Is it possible for a character's name to be nothing but blank space? Like literally "nothing" and still count as a "name"?
I'm writing a story and I've noticed that when most people write characters that have no names or names that reflect on their nothingness, it's usually a title or a name that means "nothing", "unknown" etc.
I believe that you can't make a nameless character if they are referred to by a name with that meaning or a title that references this because it goes against that nature, so I was thinking of a character's "name" being nothing but blank space. Not redacted text like (██████) or text like ______, —— or **** but as literally:
It's a "name" but unable to said, can't be written and also a paradox because it's both a name and not since it's pure "nothingness". It can't even be called nothing because nothing is descriptive as something being absent, but is just... there, as is. Can't be anything.
Is there anything like this that has been done before? Just using "blank space" as a "name"? Is it too confusing to do or does it come across as edgy?
I forgot to mention this, but the blank itself wouldn't be referenced a lot in conversation or anything; the blank is the character's "true name". They go by many nicknames, but the real name being a blank space reflects on their true nature: while they can be referred to as anything, ultimately they are "nothing", not even possessing a name nor a title. They're not human either (think eldritch abomination.)
Nevertheless I appreciate all the responses and opinions!
- bluebellbkkLv 76 months agoFavorite Answer
I don't know whether it's been done before or not, but I can't think of any compelling reason why it couldn't work. It would have to be a certain fixed length, of course.
You mean, like "Ponto and ....... set off for the mountains, full of high hopes. Ponto led the mule, and ....... walked ahead of him, scanning the horizon."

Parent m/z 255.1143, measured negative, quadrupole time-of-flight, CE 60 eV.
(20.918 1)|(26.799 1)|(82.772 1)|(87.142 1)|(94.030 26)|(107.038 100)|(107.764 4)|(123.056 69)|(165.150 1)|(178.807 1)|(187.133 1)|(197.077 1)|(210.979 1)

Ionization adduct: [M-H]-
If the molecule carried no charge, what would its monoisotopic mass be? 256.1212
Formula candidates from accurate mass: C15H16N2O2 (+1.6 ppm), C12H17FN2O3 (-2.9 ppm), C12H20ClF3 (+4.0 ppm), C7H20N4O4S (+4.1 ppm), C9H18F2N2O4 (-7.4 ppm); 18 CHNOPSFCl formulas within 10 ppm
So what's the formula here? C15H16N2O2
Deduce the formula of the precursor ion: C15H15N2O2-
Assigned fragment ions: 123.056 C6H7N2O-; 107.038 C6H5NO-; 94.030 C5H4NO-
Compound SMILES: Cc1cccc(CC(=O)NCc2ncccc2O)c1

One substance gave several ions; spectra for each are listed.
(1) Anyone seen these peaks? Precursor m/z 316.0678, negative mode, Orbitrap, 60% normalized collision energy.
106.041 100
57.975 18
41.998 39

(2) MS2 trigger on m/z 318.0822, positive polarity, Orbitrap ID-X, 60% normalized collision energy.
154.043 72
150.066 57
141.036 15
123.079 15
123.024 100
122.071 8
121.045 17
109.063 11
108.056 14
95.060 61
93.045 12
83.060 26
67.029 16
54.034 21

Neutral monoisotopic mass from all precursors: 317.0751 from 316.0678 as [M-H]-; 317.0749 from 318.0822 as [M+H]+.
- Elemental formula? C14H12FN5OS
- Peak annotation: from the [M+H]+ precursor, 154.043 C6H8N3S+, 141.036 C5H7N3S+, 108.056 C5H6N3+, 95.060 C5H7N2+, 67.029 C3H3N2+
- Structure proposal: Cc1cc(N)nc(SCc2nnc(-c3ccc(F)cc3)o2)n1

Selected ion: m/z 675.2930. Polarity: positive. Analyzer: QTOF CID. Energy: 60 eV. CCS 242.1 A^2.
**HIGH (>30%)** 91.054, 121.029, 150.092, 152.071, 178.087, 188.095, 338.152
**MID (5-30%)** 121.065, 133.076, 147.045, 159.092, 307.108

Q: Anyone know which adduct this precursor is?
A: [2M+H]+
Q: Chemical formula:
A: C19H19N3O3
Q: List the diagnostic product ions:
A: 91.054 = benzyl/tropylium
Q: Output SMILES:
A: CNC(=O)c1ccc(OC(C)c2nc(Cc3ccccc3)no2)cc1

Sorry: in draft there were blank spaces for the other name, but when posted, the spaces disappeared so I've had to supply dotted lines. I know that's not what you meant.
Many readers might find it irritating, but personally I find it an interesting concept. But it would become less interesting the more you had to explain it to your readers: You would have to put the idea over briefly and succinctly right at the beginning (far more briefly than you explained it here) and I don't know quite how you could do that.
- SRB101Lv 56 months ago
Well, for what it's worth, none of the deities in the Cthulhu mythos have pronounceable names, since the human mouth is incapable of making the correct sounds. That certainly didn't stop H.P. Lovecraft's The Call of Cthulhu short novel or any of its spinoffs.
- 6 months ago
if i am not mistaken i belaeve H.G.Well did that in The TIme Machine.. the time traveler never has a name and the people he tells his tale to are called blank and dash
- LoganLv 56 months ago
I think it'd just get annoying and I wouldn't bother trying to read the story at all. As far as it'd look on the page there'd just be a bunch of triple spaces which wouldn't make sense because you don't have a word where the name would be.
Other people would just name the character themselves to fill in the blank.
- What do you think of the answers? You can sign in to give your opinion on the answer.
- 6 months ago
Too gimmicky. I would recommend not doing it. It would also be a distraction or annoyance when reading.
- VoelvenLv 76 months ago
I find it self-defeating. The blank would still act as a marker, same as "nobody" or "no one", there wouldn't be any real difference, except it would be more annoying to read. I wouldn't call it edgy, more unnecessary, and like Cogito, I find it pretentious.
I think there are better ways to work around not having a name/marker.
- CogitoLv 76 months ago
It's possible, but ultimately pointless.
It would just make you, the writer, seem pretentious and immature.
- Tony BLv 76 months ago
Why would you want to do that?
- ?Lv 76 months ago
I think it would be a difficult concept to make intelligable in writing, and you would have to address the issue of other characters interacting with ths nameless character. Would they somehow "pronounce" blank text when directly addressing them, or would they use a euphamism or nick name of some sort? Its certainly an intriguing concept, but very difficult to put in to practice
- SatanLv 76 months ago
Well Prince changed his name to a unpronouncable symbol, and people just ended up calling him "Squiggle"